As more Minnesota politicians try to pull the shades down on their business, a showdown may be brewing over the reach of the state’s open meeting law, which is intended to give citizens a good look at what their representatives are doing.
In Brainerd, the school board last night approved the first reading of a new policy which could make more of its work secret, the Brainerd Dispatch reports today.
The new policy states that meetings of the board’s subcommittees will not be subject to the Open Meeting Law in Minnesota.
“The open meeting law does not apply to committees that are advisory only and do not have decision-making authority,” the policy states.
The newspaper says school board members who don’t sit on the individual committees often show up at the committee meetings, creating a quorum of the full board that would be allowed to operate in secret.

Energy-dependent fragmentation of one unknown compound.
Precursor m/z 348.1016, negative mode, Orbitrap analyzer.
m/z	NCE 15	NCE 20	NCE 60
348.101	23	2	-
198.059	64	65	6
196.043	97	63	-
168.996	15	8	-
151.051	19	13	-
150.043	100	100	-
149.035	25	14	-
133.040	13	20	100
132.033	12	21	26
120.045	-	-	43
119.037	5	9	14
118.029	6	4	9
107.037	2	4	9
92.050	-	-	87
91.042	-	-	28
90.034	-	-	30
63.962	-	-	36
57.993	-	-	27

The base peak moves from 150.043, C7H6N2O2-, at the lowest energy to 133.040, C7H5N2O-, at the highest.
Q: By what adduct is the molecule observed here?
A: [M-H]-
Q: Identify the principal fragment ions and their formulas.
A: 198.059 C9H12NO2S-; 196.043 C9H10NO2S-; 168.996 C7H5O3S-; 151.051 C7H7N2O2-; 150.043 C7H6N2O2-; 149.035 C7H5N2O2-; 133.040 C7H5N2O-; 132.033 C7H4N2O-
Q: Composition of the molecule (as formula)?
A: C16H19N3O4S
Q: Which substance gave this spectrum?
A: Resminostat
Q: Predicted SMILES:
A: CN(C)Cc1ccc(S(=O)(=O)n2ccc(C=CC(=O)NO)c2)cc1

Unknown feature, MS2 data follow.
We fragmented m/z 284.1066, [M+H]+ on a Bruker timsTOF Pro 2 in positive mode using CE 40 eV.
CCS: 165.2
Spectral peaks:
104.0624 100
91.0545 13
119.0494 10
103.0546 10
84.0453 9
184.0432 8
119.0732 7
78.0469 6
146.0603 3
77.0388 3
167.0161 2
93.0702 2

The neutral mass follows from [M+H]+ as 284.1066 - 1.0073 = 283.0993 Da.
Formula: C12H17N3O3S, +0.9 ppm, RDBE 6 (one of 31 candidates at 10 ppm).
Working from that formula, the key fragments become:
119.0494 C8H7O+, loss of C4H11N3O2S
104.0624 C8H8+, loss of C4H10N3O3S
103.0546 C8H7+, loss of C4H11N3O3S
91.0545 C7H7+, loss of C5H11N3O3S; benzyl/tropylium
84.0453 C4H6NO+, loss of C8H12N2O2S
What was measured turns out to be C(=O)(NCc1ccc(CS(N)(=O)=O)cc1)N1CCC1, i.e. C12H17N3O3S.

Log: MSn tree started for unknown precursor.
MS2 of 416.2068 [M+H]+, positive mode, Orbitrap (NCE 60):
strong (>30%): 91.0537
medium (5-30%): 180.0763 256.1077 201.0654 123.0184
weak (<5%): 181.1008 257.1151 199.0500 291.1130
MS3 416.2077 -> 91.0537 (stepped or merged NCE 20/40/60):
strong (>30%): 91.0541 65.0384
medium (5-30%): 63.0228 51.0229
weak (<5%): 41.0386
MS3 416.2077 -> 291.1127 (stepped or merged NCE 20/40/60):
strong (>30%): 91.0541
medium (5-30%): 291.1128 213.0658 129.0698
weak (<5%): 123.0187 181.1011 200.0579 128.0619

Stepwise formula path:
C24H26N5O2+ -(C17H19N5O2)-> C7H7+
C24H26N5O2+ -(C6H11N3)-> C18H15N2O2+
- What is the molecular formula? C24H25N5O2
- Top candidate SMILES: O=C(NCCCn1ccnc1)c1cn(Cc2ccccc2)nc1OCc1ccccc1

The paper says because the committees are advisory in nature, they’re not subject to the open meeting law.
“There’s no doubt that the board is wrong on this issue—standing committees of a public body are subject to the open meeting law, regardless of the number of committee members,” attorney Mark Anfinson, who specializes in the open meeting law, told the paper.
The open meeting law already has provisions for closed-door meetings when specific items — personnel matters, for example — are to be discussed.
Still unclear in the new policy: why are politicians afraid of doing their business in public?
Related secrecy: Minneapolis scrubs its records to hide location of Super Bowl command center (Star Tribune)